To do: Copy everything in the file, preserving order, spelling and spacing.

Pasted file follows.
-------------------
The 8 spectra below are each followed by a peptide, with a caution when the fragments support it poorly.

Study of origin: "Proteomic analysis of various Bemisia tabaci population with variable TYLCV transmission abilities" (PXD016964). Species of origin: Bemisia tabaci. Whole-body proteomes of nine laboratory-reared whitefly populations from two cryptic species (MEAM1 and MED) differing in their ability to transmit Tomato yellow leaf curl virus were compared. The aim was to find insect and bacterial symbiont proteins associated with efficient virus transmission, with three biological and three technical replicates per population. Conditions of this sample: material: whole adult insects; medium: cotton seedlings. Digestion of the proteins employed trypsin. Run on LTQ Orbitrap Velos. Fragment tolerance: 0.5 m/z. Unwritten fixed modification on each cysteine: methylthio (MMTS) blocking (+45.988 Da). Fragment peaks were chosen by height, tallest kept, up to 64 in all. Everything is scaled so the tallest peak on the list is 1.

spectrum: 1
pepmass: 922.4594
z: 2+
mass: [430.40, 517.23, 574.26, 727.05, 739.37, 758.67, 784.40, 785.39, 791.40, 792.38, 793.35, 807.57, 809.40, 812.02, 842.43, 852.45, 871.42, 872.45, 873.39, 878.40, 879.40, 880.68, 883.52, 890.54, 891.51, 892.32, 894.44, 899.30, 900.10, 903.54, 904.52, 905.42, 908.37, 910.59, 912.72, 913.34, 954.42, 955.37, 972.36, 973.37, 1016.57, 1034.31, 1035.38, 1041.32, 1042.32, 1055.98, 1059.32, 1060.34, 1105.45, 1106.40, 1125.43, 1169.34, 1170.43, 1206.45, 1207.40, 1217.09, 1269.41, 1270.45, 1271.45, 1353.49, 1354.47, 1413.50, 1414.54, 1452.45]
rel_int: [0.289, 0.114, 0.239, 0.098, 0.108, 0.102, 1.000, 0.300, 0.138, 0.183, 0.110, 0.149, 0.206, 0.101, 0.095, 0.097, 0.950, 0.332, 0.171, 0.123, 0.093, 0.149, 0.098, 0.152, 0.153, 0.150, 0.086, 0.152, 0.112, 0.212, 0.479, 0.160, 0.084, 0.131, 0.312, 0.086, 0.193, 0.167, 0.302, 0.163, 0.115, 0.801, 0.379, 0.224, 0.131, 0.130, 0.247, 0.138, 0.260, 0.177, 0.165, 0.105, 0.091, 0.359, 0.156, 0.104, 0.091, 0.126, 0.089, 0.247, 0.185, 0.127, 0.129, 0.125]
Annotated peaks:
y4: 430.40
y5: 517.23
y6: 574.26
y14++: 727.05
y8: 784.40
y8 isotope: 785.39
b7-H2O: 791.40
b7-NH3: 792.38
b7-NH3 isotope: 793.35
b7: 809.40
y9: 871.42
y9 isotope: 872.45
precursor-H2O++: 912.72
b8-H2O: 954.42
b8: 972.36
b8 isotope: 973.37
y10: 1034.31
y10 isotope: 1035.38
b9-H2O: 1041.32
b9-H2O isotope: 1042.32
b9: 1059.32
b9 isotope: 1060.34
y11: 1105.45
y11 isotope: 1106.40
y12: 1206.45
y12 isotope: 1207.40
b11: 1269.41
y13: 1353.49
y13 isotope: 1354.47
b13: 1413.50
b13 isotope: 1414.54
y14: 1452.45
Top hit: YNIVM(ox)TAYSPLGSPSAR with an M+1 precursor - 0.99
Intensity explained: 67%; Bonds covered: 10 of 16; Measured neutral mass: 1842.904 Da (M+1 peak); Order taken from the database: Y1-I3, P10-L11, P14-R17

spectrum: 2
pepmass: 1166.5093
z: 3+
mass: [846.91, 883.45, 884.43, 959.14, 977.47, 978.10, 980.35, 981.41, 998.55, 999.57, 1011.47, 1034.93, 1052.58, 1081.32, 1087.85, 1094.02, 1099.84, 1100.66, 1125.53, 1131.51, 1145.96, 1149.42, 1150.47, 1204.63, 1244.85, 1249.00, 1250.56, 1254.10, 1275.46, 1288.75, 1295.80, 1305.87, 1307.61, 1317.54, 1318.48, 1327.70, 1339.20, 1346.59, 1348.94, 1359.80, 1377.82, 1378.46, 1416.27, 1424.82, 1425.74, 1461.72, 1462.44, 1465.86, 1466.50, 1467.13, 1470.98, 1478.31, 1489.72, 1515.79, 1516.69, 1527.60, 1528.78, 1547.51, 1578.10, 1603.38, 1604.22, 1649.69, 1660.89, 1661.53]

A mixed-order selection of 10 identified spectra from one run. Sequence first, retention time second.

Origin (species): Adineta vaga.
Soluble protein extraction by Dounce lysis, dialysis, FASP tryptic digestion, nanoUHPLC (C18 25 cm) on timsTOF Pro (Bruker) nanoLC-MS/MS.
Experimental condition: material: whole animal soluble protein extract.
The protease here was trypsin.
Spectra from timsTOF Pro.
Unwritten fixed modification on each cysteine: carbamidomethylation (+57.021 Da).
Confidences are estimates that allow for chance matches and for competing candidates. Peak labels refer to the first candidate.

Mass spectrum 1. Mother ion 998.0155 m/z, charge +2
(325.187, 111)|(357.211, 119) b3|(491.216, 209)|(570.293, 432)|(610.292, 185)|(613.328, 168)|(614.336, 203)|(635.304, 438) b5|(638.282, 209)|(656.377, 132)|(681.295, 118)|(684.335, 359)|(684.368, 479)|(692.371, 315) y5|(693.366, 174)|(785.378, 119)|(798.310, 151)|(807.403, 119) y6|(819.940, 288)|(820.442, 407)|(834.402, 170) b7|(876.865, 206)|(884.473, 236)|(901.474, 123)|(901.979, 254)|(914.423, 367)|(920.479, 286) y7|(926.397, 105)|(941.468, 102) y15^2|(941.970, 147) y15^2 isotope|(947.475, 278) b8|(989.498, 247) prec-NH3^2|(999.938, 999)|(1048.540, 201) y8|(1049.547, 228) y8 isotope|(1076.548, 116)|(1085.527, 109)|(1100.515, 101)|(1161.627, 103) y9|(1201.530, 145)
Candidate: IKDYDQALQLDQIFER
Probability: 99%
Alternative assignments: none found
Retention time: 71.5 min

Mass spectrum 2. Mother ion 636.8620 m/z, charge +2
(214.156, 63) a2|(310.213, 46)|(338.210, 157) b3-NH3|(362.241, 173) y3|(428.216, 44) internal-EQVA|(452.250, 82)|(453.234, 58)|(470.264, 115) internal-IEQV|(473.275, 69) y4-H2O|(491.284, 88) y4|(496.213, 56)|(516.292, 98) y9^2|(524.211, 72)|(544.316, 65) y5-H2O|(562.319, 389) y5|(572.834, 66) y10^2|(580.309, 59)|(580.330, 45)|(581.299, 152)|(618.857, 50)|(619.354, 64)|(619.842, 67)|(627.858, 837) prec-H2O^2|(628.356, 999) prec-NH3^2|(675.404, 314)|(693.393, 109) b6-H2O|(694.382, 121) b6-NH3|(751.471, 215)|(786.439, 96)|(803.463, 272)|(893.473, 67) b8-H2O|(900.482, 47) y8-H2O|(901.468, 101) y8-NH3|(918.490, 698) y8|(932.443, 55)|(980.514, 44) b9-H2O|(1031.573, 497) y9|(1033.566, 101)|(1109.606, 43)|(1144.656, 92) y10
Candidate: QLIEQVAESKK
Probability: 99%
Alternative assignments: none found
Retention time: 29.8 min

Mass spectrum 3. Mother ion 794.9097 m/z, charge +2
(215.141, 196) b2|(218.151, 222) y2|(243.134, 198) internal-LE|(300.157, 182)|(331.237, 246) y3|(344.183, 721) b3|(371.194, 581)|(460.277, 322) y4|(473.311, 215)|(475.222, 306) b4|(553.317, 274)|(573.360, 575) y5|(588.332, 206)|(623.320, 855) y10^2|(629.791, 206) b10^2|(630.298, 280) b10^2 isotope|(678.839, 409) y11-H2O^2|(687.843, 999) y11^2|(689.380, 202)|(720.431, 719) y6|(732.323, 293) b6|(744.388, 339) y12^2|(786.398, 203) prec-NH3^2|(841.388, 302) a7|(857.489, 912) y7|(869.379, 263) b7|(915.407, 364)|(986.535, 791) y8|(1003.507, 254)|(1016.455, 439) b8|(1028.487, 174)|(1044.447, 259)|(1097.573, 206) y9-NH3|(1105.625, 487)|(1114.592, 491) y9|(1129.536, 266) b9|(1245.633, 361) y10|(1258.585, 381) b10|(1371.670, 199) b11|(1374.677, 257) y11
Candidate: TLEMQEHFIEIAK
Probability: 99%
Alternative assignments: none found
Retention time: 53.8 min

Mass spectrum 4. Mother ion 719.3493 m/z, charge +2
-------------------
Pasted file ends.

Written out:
The 8 spectra below are each followed by a peptide, with a caution when the fragments support it poorly.

Study of origin: "Proteomic analysis of various Bemisia tabaci population with variable TYLCV transmission abilities" (PXD016964). Species of origin: Bemisia tabaci. Whole-body proteomes of nine laboratory-reared whitefly populations from two cryptic species (MEAM1 and MED) differing in their ability to transmit Tomato yellow leaf curl virus were compared. The aim was to find insect and bacterial symbiont proteins associated with efficient virus transmission, with three biological and three technical replicates per population. Conditions of this sample: material: whole adult insects; medium: cotton seedlings. Digestion of the proteins employed trypsin. Run on LTQ Orbitrap Velos. Fragment tolerance: 0.5 m/z. Unwritten fixed modification on each cysteine: methylthio (MMTS) blocking (+45.988 Da). Fragment peaks were chosen by height, tallest kept, up to 64 in all. Everything is scaled so the tallest peak on the list is 1.

spectrum: 1
pepmass: 922.4594
z: 2+
mass: [430.40, 517.23, 574.26, 727.05, 739.37, 758.67, 784.40, 785.39, 791.40, 792.38, 793.35, 807.57, 809.40, 812.02, 842.43, 852.45, 871.42, 872.45, 873.39, 878.40, 879.40, 880.68, 883.52, 890.54, 891.51, 892.32, 894.44, 899.30, 900.10, 903.54, 904.52, 905.42, 908.37, 910.59, 912.72, 913.34, 954.42, 955.37, 972.36, 973.37, 1016.57, 1034.31, 1035.38, 1041.32, 1042.32, 1055.98, 1059.32, 1060.34, 1105.45, 1106.40, 1125.43, 1169.34, 1170.43, 1206.45, 1207.40, 1217.09, 1269.41, 1270.45, 1271.45, 1353.49, 1354.47, 1413.50, 1414.54, 1452.45]
rel_int: [0.289, 0.114, 0.239, 0.098, 0.108, 0.102, 1.000, 0.300, 0.138, 0.183, 0.110, 0.149, 0.206, 0.101, 0.095, 0.097, 0.950, 0.332, 0.171, 0.123, 0.093, 0.149, 0.098, 0.152, 0.153, 0.150, 0.086, 0.152, 0.112, 0.212, 0.479, 0.160, 0.084, 0.131, 0.312, 0.086, 0.193, 0.167, 0.302, 0.163, 0.115, 0.801, 0.379, 0.224, 0.131, 0.130, 0.247, 0.138, 0.260, 0.177, 0.165, 0.105, 0.091, 0.359, 0.156, 0.104, 0.091, 0.126, 0.089, 0.247, 0.185, 0.127, 0.129, 0.125]
Annotated peaks:
y4: 430.40
y5: 517.23
y6: 574.26
y14++: 727.05
y8: 784.40
y8 isotope: 785.39
b7-H2O: 791.40
b7-NH3: 792.38
b7-NH3 isotope: 793.35
b7: 809.40
y9: 871.42
y9 isotope: 872.45
precursor-H2O++: 912.72
b8-H2O: 954.42
b8: 972.36
b8 isotope: 973.37
y10: 1034.31
y10 isotope: 1035.38
b9-H2O: 1041.32
b9-H2O isotope: 1042.32
b9: 1059.32
b9 isotope: 1060.34
y11: 1105.45
y11 isotope: 1106.40
y12: 1206.45
y12 isotope: 1207.40
b11: 1269.41
y13: 1353.49
y13 isotope: 1354.47
b13: 1413.50
b13 isotope: 1414.54
y14: 1452.45
Top hit: YNIVM(ox)TAYSPLGSPSAR with an M+1 precursor - 0.99
Intensity explained: 67%; Bonds covered: 10 of 16; Measured neutral mass: 1842.904 Da (M+1 peak); Order taken from the database: Y1-I3, P10-L11, P14-R17

spectrum: 2
pepmass: 1166.5093
z: 3+
mass: [846.91, 883.45, 884.43, 959.14, 977.47, 978.10, 980.35, 981.41, 998.55, 999.57, 1011.47, 1034.93, 1052.58, 1081.32, 1087.85, 1094.02, 1099.84, 1100.66, 1125.53, 1131.51, 1145.96, 1149.42, 1150.47, 1204.63, 1244.85, 1249.00, 1250.56, 1254.10, 1275.46, 1288.75, 1295.80, 1305.87, 1307.61, 1317.54, 1318.48, 1327.70, 1339.20, 1346.59, 1348.94, 1359.80, 1377.82, 1378.46, 1416.27, 1424.82, 1425.74, 1461.72, 1462.44, 1465.86, 1466.50, 1467.13, 1470.98, 1478.31, 1489.72, 1515.79, 1516.69, 1527.60, 1528.78, 1547.51, 1578.10, 1603.38, 1604.22, 1649.69, 1660.89, 1661.53]

A mixed-order selection of 10 identified spectra from one run. Sequence first, retention time second.

Origin (species): Adineta vaga.
Soluble protein extraction by Dounce lysis, dialysis, FASP tryptic digestion, nanoUHPLC (C18 25 cm) on timsTOF Pro (Bruker) nanoLC-MS/MS.
Experimental condition: material: whole animal soluble protein extract.
The protease here was trypsin.
Spectra from timsTOF Pro.
Unwritten fixed modification on each cysteine: carbamidomethylation (+57.021 Da).
Confidences are estimates that allow for chance matches and for competing candidates. Peak labels refer to the first candidate.

Mass spectrum 1. Mother ion 998.0155 m/z, charge +2
(325.187, 111)|(357.211, 119) b3|(491.216, 209)|(570.293, 432)|(610.292, 185)|(613.328, 168)|(614.336, 203)|(635.304, 438) b5|(638.282, 209)|(656.377, 132)|(681.295, 118)|(684.335, 359)|(684.368, 479)|(692.371, 315) y5|(693.366, 174)|(785.378, 119)|(798.310, 151)|(807.403, 119) y6|(819.940, 288)|(820.442, 407)|(834.402, 170) b7|(876.865, 206)|(884.473, 236)|(901.474, 123)|(901.979, 254)|(914.423, 367)|(920.479, 286) y7|(926.397, 105)|(941.468, 102) y15^2|(941.970, 147) y15^2 isotope|(947.475, 278) b8|(989.498, 247) prec-NH3^2|(999.938, 999)|(1048.540, 201) y8|(1049.547, 228) y8 isotope|(1076.548, 116)|(1085.527, 109)|(1100.515, 101)|(1161.627, 103) y9|(1201.530, 145)
Candidate: IKDYDQALQLDQIFER
Probability: 99%
Alternative assignments: none found
Retention time: 71.5 min

Mass spectrum 2. Mother ion 636.8620 m/z, charge +2
(214.156, 63) a2|(310.213, 46)|(338.210, 157) b3-NH3|(362.241, 173) y3|(428.216, 44) internal-EQVA|(452.250, 82)|(453.234, 58)|(470.264, 115) internal-IEQV|(473.275, 69) y4-H2O|(491.284, 88) y4|(496.213, 56)|(516.292, 98) y9^2|(524.211, 72)|(544.316, 65) y5-H2O|(562.319, 389) y5|(572.834, 66) y10^2|(580.309, 59)|(580.330, 45)|(581.299, 152)|(618.857, 50)|(619.354, 64)|(619.842, 67)|(627.858, 837) prec-H2O^2|(628.356, 999) prec-NH3^2|(675.404, 314)|(693.393, 109) b6-H2O|(694.382, 121) b6-NH3|(751.471, 215)|(786.439, 96)|(803.463, 272)|(893.473, 67) b8-H2O|(900.482, 47) y8-H2O|(901.468, 101) y8-NH3|(918.490, 698) y8|(932.443, 55)|(980.514, 44) b9-H2O|(1031.573, 497) y9|(1033.566, 101)|(1109.606, 43)|(1144.656, 92) y10
Candidate: QLIEQVAESKK
Probability: 99%
Alternative assignments: none found
Retention time: 29.8 min

Mass spectrum 3. Mother ion 794.9097 m/z, charge +2
(215.141, 196) b2|(218.151, 222) y2|(243.134, 198) internal-LE|(300.157, 182)|(331.237, 246) y3|(344.183, 721) b3|(371.194, 581)|(460.277, 322) y4|(473.311, 215)|(475.222, 306) b4|(553.317, 274)|(573.360, 575) y5|(588.332, 206)|(623.320, 855) y10^2|(629.791, 206) b10^2|(630.298, 280) b10^2 isotope|(678.839, 409) y11-H2O^2|(687.843, 999) y11^2|(689.380, 202)|(720.431, 719) y6|(732.323, 293) b6|(744.388, 339) y12^2|(786.398, 203) prec-NH3^2|(841.388, 302) a7|(857.489, 912) y7|(869.379, 263) b7|(915.407, 364)|(986.535, 791) y8|(1003.507, 254)|(1016.455, 439) b8|(1028.487, 174)|(1044.447, 259)|(1097.573, 206) y9-NH3|(1105.625, 487)|(1114.592, 491) y9|(1129.536, 266) b9|(1245.633, 361) y10|(1258.585, 381) b10|(1371.670, 199) b11|(1374.677, 257) y11
Candidate: TLEMQEHFIEIAK
Probability: 99%
Alternative assignments: none found
Retention time: 53.8 min

Mass spectrum 4. Mother ion 719.3493 m/z, charge +2